ForeignerOn July 11, 2002 two weeks before the start of my month-long vacation, I was called for the H-KCKPAS for 1530. We had 22 loads, 42 empties, 4289 tons, and 4669 feet. The power was a relatively new C44, the BNSF 5285, and BNSF 866.
Called right behind me was the V-KCMPTL. Both trains were parked in front of the depot when I arrived for work. They had been there a short time awaiting an MOW window. The lead unit on the V train was the SP 304. We do get Southern Pacific units through Sheridan occasionally but they rarely lead.
We actually were given the choice of which train we wanted. It was 100 degrees so we elected for the new BNSF C44 assuming it would most likely have a working air conditioner and that it would keep working. Besides it was the smaller train and had more horses. I am no fool, rare unit or not.
LocalAfter my vacation, on August 30, 2002 I was called for 1645 for our "local', the M-DENBIL. By our standards it was a whopper. 47 loads, 84 empties, 8452 tons, and 8662 feet long. It had plenty of power though with a Dash 8-40BW, a Dash 8-40, and four SD40-2s. Six units and 20,000 Hp.
The train was obviously too long to fit between switches at Sheridan yard and we had switching to do. We were to set out 4 cars, but were they on the point? No. They were the 101st through 104th cars. To keep from blocking crossings we would have had to triple the train into yard tracks. Then when it came time to put it back together again we would have had no choice but to block crossings.
We were also supposed to pick up 21 cars of woodchips, lumber, and logs from the yard. That would add 1925 tons and another 1280 feet making us 9922 feet long. There were also 48 loads of coal on #5 track to go west to the MRL at Laurel for forwarding to the cement plant at Trident, Montana. They had been there several days already. Those cars weighed about 6240 tons. But for some reason we did not have an order to pick those up. With over 8,000 tons of westbound traffic in the yard we could not understand why they just didn't call a west pool crew and use a set of helpers (Ok two sets of helpers) to run an M-SHWLAU with all that stuff.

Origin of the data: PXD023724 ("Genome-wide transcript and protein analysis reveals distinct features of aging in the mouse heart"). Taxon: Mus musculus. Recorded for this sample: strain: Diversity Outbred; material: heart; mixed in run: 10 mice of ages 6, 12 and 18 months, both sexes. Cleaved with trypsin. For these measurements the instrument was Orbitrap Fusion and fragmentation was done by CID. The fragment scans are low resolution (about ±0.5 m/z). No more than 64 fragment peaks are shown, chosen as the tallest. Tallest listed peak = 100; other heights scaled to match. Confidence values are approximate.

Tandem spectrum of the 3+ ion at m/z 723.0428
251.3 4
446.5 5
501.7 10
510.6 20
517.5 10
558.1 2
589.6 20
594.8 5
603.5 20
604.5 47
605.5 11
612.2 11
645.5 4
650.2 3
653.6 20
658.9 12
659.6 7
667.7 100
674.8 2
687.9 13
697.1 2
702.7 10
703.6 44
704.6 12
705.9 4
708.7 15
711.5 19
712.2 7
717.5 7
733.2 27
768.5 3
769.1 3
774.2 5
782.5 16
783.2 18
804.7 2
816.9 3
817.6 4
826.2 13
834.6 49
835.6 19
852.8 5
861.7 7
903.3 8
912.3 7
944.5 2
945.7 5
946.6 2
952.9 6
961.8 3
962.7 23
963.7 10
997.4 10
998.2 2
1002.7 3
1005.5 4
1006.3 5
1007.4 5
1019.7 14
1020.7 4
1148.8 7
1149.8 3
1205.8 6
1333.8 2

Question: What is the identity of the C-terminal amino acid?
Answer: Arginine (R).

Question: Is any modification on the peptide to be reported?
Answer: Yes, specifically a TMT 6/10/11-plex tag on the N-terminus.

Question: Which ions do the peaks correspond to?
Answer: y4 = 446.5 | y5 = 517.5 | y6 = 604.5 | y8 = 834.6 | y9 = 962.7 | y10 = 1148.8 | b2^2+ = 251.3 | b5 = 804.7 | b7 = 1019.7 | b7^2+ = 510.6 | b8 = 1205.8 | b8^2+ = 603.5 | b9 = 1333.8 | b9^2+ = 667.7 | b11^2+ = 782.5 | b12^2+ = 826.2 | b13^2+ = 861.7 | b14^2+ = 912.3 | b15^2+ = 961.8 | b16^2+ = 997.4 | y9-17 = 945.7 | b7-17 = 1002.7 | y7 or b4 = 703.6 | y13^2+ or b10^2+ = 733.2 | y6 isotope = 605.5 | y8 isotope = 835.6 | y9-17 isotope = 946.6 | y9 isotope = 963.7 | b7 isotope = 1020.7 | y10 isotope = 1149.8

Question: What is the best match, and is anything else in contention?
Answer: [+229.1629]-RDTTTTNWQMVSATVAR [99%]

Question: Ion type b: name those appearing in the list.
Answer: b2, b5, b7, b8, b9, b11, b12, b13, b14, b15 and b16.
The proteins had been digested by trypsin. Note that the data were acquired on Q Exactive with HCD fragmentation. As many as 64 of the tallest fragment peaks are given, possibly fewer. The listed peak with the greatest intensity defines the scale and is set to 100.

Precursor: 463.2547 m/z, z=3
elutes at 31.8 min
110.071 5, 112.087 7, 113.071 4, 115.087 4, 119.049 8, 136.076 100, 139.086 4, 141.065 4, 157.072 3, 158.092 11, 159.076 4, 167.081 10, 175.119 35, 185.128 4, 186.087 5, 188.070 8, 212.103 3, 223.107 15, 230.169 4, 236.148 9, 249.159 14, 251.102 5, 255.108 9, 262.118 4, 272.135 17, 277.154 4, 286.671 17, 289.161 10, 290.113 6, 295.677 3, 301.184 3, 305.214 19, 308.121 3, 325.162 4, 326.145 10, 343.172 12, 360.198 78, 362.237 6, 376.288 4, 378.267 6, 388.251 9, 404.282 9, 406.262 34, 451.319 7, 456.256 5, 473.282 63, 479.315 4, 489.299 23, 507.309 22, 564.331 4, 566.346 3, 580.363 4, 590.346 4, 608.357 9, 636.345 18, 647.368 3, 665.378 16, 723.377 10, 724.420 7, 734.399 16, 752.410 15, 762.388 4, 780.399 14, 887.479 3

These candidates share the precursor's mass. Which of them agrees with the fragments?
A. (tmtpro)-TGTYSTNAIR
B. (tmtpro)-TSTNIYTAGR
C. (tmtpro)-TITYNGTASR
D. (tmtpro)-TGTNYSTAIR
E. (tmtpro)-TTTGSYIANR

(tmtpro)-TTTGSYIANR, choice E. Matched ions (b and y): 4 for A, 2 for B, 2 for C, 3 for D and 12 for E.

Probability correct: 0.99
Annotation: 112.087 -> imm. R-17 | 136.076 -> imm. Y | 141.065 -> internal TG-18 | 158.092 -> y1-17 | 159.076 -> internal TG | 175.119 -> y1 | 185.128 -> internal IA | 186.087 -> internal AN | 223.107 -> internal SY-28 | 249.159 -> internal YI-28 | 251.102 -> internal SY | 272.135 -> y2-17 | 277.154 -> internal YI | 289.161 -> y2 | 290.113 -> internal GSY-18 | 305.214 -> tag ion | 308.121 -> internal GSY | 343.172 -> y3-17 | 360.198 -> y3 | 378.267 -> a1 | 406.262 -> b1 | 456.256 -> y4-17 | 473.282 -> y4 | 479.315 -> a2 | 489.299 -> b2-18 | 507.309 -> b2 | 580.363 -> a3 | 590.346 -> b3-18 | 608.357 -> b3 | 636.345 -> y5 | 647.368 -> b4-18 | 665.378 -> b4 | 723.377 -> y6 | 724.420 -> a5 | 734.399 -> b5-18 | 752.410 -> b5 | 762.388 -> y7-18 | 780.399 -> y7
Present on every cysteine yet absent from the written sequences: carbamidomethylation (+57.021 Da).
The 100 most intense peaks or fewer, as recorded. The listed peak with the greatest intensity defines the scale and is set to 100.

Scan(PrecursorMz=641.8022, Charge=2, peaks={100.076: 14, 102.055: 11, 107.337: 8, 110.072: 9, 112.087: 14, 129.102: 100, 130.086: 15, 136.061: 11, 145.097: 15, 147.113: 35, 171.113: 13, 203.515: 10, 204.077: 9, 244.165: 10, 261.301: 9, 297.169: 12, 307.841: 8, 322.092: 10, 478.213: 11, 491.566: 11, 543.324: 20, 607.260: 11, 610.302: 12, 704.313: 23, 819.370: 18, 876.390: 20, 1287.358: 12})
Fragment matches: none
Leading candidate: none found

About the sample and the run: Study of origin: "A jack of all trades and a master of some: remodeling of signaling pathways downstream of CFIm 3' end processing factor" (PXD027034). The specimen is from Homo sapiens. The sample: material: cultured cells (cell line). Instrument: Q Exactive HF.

Luckily the dispatcher figured out that this train is already too big and realized that we would be hours doing this work account of the train length so he told us to just make the set out and go, leave the pickup. That was definitely good news for us.
There was an eastbound empty coal train on number one track and another empty coming up the main. We called the dispatcher to make sure he was routing the third eastbound, the V-TACMEM, through the coal siding so it would leave the west yard CTC switch clear. Otherwise wasn't anybody going to go any place. Luckily the DS was already on top of it.
Because of the train's length and having to wait at First Street for the eastbounds to get into town the inbound crew wanted to change crews at First Street east of the yard instead of the usual place in front of the depot. Frankly I think the young engineer was just a tad bit nervous about bringing a train like that off the hill and into the yard. We agreed to relieve them at First Street and when we rode the crew van down through the yard we stopped and lined all of the switches we were going to use on our route through the yard.